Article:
Wisconsin State Journal article: "Library welcomes controversy"
An article in the Wisconsin State Journal today discusses the way the Sun Prairie library has functioned as a forum of sorts for debate over the proposed constitutional amendment banning gay marriages and civil unions:
Front and center as patrons enter the city's library are pictures of happy couples and families along with a sign urging voters to support a constitutional amendment banning gay marriages and civil unions.
The political message by Vote Yes for Marriage at the Sun Prairie Public Library is in response to a September display advocating against the ban by Fair Wisconsin, which held a similar space in the library's entrance.
While the library offers the space as a public forum and has posted displays on controversial issues such as school referendums, these most recent messages have been the most political the library has displayed.
'(The displays have) been a very popular way for the community to share all kinds of information about itself,' said Sharon Zindar, the library's director. 'This is the first time we've had such a political message in our (display) case. It could turn out that's all the case becomes.'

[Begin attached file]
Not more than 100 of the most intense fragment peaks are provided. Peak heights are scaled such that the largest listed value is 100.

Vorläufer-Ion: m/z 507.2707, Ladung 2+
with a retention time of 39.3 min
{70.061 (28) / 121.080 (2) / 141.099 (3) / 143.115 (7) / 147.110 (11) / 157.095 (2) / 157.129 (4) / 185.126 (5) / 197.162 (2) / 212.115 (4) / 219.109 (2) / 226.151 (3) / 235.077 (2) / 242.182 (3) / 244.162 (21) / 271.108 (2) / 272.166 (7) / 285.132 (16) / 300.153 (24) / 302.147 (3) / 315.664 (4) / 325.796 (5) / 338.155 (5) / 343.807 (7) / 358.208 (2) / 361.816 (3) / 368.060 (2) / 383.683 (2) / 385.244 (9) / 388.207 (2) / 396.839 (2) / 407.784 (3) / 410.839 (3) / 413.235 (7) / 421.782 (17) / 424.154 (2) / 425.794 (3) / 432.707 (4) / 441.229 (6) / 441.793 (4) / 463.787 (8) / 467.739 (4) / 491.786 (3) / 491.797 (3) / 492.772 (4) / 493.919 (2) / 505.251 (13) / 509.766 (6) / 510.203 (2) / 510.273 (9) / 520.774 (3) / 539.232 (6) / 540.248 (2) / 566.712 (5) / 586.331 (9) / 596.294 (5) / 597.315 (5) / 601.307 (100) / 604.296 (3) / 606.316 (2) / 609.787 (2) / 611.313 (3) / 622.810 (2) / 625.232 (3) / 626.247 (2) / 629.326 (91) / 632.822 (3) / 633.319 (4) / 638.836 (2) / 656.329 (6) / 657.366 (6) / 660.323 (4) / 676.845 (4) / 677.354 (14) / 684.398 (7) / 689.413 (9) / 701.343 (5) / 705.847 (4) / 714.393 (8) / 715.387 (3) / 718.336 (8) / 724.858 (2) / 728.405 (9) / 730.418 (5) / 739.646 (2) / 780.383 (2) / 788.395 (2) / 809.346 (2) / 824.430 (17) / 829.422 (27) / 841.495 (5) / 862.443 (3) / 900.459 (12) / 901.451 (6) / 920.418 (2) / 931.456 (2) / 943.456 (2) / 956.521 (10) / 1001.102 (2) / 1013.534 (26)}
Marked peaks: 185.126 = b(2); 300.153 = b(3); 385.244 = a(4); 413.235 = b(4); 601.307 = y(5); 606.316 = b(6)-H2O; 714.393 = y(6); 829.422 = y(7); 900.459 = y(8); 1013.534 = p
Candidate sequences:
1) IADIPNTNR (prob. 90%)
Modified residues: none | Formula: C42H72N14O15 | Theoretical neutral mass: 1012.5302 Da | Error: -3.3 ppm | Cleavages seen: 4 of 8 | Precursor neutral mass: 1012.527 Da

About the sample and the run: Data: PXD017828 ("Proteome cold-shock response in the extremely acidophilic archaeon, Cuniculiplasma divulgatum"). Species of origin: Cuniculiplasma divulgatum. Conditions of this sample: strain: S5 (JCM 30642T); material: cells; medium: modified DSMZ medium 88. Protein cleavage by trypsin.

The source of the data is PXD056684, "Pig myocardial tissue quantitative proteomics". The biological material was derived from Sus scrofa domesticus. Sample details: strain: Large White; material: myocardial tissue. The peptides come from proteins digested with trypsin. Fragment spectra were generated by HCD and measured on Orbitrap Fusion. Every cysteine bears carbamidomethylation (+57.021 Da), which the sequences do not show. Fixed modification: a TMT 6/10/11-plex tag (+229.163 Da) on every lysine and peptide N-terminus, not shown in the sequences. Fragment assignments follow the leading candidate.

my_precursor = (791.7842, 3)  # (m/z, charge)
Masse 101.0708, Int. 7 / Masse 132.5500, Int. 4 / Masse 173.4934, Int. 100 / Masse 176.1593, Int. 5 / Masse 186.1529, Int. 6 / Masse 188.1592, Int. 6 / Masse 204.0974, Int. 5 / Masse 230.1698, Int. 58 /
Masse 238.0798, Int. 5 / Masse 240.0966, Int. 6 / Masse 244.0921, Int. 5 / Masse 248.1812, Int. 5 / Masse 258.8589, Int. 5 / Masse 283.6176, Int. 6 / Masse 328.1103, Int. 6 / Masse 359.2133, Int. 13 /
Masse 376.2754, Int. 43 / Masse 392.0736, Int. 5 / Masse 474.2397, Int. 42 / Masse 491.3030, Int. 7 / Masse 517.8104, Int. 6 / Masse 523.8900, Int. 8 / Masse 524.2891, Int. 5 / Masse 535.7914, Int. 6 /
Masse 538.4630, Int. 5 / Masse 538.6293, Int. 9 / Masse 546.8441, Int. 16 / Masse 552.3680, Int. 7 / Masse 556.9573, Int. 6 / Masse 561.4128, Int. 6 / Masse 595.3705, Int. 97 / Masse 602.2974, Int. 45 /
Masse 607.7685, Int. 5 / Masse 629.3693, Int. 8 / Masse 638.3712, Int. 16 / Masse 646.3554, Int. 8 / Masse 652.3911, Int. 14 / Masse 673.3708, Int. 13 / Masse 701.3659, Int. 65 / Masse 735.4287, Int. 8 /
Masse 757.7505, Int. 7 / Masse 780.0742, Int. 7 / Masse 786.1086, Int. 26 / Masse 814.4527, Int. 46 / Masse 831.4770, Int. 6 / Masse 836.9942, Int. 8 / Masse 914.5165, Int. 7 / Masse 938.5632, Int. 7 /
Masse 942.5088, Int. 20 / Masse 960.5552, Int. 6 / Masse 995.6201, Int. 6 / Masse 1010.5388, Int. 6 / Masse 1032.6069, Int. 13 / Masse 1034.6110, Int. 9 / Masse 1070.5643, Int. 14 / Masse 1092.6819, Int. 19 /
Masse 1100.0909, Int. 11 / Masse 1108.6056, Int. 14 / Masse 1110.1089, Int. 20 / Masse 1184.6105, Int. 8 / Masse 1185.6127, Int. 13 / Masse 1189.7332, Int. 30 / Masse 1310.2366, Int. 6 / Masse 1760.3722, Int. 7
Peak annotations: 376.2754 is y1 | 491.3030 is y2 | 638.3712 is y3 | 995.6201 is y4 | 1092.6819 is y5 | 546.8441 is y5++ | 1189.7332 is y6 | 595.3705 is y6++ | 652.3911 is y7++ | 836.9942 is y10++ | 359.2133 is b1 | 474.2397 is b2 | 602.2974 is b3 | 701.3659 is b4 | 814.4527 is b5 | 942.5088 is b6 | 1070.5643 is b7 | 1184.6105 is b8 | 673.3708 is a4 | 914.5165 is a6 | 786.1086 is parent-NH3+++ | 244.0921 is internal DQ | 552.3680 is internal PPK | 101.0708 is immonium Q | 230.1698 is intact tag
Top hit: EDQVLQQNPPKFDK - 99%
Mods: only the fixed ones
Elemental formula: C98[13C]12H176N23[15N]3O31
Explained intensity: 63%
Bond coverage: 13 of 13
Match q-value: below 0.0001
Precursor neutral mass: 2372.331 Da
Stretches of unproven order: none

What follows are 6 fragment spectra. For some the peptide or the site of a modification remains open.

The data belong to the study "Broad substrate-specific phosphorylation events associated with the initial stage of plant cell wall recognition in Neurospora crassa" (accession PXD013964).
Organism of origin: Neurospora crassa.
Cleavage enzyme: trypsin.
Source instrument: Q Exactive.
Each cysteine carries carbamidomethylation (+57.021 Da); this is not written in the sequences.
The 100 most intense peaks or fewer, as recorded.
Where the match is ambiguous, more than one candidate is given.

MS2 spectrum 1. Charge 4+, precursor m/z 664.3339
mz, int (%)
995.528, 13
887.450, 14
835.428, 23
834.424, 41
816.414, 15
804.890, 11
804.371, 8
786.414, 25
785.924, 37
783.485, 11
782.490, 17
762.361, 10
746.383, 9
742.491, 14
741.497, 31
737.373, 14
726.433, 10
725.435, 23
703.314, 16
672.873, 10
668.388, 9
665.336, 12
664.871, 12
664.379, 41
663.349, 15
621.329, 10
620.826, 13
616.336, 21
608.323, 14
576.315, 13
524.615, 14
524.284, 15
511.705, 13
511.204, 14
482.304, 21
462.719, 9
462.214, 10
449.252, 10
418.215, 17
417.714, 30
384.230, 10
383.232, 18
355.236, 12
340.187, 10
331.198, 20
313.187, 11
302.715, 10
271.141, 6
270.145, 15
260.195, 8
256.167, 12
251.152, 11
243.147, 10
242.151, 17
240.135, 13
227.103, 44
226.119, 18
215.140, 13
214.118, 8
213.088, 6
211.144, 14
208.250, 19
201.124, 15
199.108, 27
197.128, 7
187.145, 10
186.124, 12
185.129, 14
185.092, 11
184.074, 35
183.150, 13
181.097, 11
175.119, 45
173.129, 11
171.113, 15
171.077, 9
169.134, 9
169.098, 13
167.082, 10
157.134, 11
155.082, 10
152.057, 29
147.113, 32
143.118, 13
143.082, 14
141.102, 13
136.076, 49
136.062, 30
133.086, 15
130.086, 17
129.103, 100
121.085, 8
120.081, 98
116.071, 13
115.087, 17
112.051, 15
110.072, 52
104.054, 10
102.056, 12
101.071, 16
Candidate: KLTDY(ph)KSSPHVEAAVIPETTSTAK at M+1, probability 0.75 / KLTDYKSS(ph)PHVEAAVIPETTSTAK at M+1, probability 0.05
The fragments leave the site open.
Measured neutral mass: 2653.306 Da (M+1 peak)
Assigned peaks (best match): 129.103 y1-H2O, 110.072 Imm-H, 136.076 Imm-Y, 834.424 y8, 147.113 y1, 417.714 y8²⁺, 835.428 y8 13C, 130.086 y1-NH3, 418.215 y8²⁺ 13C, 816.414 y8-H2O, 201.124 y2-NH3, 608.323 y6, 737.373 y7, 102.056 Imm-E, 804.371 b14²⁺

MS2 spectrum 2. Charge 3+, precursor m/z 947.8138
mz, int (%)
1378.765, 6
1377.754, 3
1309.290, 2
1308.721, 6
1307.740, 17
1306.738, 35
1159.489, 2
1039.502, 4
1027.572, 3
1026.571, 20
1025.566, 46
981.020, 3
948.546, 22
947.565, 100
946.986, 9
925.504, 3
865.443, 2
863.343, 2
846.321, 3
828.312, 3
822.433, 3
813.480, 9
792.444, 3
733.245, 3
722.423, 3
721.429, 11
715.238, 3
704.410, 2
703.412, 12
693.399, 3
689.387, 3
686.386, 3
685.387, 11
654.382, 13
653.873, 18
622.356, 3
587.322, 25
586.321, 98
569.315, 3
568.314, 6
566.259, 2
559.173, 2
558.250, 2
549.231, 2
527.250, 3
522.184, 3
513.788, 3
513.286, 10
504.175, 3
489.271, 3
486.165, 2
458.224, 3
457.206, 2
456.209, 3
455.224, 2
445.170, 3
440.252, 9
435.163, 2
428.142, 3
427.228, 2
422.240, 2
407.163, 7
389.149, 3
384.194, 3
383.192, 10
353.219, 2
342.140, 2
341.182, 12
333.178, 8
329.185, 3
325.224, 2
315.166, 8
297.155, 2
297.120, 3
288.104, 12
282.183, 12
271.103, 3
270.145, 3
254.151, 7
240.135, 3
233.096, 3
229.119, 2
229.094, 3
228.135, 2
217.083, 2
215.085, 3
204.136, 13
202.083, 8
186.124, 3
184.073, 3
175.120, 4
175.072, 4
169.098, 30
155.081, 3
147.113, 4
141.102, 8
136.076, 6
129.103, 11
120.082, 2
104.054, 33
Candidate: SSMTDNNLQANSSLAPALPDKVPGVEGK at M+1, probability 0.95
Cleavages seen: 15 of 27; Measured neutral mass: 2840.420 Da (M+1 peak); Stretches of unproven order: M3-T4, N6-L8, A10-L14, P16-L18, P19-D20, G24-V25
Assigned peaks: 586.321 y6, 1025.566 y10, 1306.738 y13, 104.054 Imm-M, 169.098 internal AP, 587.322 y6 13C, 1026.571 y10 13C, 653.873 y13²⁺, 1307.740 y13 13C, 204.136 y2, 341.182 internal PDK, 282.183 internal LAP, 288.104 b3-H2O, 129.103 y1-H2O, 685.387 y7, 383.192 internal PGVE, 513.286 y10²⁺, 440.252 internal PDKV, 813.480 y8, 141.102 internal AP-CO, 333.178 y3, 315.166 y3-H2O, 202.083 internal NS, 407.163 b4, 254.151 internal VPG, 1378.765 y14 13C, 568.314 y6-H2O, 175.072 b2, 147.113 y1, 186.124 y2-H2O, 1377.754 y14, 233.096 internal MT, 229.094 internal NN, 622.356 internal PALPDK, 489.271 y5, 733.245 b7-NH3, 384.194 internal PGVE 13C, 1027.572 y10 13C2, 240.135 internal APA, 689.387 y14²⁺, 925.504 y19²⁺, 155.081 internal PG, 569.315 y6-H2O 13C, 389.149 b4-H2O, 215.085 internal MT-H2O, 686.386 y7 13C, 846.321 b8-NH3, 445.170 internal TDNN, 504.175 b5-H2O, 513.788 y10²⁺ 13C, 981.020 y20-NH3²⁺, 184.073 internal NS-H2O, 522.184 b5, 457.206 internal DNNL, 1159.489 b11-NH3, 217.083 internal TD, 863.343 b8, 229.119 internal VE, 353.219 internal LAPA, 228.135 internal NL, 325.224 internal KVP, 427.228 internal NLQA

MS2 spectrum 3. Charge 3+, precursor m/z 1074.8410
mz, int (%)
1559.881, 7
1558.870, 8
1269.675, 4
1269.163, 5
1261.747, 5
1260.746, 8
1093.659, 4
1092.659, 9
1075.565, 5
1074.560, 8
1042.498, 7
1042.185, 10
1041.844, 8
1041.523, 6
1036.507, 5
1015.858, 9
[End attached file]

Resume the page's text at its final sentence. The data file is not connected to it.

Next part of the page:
Complaints about both displays have prompted the library board to consider changing its policy - not to end the practice but possibly to remove the signs further in advance of an election, since the library is also a polling place.
As it is, the pro-amendment group's sign is due to stay up until just a week before the Nov. 7 election.
The atticle continues for those who would like to read the rest of it. What do LIS 450 students think about this debate in light of what we have been reading and discussing in class? For those of you who currently work in area libraries, what has been the policy on displaying political speech or encouraging political debate at your sites?